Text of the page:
Tuesday, March 5, 2013

Plant a Pollinator Garden

Pollinators (think of bees and butterflies) are essential to harvests—and flowers are their food source. Plant flowers in the garden, among fruit trees, and in containers. Every flower helps. Here are a few tips;

Bees are basically looking for 2 things when they visit your plants:
  1. Nectar - nectar is loaded with sugars and it’s a bee’s main source of energy.
  2. Pollen - pollen provides the balanced diet of proteins and fats.
Many popular flower varieties are hybridized for features that are valued by the gardener, like disease resistance, flower size or color and bigger, longer blooms. Unfortunately much hybridization has reduced the production of nectar and pollen and sometimes leaves the resulting plant completely sterile and useless to bees and other pollinators.

Another factor is that the amount of nectar secreted is dependent of climate conditions such as temperature, humidity and moisture in the soil. Here is a plant list of natives to attract the pollinators to your garden. This list is not exhaustive; there are many other plants good for bees and butterflies.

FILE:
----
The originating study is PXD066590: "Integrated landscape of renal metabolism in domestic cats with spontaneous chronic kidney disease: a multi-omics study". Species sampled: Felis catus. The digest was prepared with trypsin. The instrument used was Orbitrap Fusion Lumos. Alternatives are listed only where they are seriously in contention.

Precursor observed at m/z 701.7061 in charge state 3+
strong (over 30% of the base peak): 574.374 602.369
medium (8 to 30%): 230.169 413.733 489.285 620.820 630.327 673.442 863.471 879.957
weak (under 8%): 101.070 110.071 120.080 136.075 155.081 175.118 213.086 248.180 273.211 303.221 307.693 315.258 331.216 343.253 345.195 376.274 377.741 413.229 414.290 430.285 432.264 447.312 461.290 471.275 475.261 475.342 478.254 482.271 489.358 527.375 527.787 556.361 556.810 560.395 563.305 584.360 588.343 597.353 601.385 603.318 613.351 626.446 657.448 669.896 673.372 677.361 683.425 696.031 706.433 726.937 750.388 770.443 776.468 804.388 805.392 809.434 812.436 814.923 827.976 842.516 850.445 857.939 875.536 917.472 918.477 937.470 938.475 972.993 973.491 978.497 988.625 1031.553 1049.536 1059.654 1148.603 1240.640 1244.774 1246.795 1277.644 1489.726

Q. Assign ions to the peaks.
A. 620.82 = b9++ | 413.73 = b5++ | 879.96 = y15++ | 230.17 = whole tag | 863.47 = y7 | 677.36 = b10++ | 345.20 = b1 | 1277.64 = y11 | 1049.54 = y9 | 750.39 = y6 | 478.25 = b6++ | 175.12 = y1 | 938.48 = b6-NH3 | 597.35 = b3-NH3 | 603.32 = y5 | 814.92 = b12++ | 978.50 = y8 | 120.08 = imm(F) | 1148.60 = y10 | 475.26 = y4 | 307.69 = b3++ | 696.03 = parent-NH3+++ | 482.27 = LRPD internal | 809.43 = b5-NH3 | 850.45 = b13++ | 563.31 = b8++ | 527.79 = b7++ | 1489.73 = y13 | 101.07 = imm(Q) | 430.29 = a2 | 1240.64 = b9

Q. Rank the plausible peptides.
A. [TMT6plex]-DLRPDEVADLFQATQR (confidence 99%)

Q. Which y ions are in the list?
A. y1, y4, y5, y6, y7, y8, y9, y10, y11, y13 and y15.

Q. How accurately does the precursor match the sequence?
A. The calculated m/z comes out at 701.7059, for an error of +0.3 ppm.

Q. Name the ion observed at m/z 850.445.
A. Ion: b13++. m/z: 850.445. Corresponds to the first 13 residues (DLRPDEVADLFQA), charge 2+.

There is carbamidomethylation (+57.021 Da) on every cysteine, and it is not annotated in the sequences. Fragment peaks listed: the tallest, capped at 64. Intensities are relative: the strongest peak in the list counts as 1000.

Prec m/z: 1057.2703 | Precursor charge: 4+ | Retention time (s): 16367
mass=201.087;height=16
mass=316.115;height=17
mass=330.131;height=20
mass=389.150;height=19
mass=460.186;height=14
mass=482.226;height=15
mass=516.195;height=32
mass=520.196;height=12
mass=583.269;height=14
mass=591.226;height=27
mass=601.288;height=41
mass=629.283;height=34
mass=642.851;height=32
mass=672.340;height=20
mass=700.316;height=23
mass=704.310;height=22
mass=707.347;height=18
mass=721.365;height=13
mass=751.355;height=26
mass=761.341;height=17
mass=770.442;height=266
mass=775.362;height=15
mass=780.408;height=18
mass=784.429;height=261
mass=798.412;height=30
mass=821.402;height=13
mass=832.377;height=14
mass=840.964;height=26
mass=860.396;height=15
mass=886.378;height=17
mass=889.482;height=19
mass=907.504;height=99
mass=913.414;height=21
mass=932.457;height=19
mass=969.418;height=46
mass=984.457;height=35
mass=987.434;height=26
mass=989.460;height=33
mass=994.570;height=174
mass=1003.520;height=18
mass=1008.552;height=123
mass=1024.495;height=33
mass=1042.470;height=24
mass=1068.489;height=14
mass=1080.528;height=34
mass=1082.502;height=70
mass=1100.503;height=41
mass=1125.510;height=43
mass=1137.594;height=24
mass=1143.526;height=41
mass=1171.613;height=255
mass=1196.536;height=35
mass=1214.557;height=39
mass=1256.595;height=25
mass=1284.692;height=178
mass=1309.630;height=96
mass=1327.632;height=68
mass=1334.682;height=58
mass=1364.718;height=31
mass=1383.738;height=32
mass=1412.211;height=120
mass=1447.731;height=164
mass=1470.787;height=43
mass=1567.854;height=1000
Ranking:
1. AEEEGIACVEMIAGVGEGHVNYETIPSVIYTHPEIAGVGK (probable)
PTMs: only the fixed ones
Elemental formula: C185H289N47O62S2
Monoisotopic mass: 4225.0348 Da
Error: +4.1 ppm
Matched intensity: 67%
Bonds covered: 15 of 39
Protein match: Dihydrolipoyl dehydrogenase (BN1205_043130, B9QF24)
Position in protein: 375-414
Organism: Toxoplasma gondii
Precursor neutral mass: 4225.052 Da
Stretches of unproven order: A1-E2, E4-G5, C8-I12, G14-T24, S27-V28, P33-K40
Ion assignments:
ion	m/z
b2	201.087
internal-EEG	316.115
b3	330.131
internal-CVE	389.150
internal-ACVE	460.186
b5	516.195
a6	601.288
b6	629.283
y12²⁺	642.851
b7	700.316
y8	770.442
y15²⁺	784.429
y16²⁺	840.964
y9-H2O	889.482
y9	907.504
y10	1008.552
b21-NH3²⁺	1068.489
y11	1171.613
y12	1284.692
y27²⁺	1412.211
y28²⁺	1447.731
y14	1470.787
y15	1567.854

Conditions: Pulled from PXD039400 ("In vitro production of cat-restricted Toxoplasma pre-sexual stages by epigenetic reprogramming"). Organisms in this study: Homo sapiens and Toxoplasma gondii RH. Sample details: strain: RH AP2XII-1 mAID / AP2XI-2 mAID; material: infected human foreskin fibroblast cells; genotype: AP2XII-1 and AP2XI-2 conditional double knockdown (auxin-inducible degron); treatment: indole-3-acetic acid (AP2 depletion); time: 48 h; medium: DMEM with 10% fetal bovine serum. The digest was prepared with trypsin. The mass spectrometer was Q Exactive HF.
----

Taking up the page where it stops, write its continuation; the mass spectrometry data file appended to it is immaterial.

• Aster Aster
  • Black-eyed Susan Rudbeckia
  • Caltrop Kallstroemia
  • Creosote bush Larrea
  • Currant Ribes
  • Elder Sambucus
  • Goldenrod Solidago
  • Huckleberry Vaccinium
  • Joe-pye weed Eupatorium
  • Lupine Lupinus
  • Oregon grape Berberis
  • Penstemon Penstemon
  • Purple coneflower Echinacea
  • Rabbit-brush Chrysothamnus
  • Rhododendron Rhododendron
  • Sage Salvia
  • Scorpion-weed Phacelia
  • Snowberry Symphoricarpos
  • Stonecrop Sedum
  • Sunflower Helianthus
  • Wild buckwheat Eriogonum
  • Wild-lilac Ceanothus
  • Willow Salix
• Plant flowers in clumps at least 4 feet in diameter. Large clusters are more attractive to pollinators.

• A succession of plants that flower from spring until fall will support a wide range of bee species.

• Flowers of different shapes attract different types of pollinators.

• Pesticides are a huge threat to pollinators. Use products that don’t harm pollinators.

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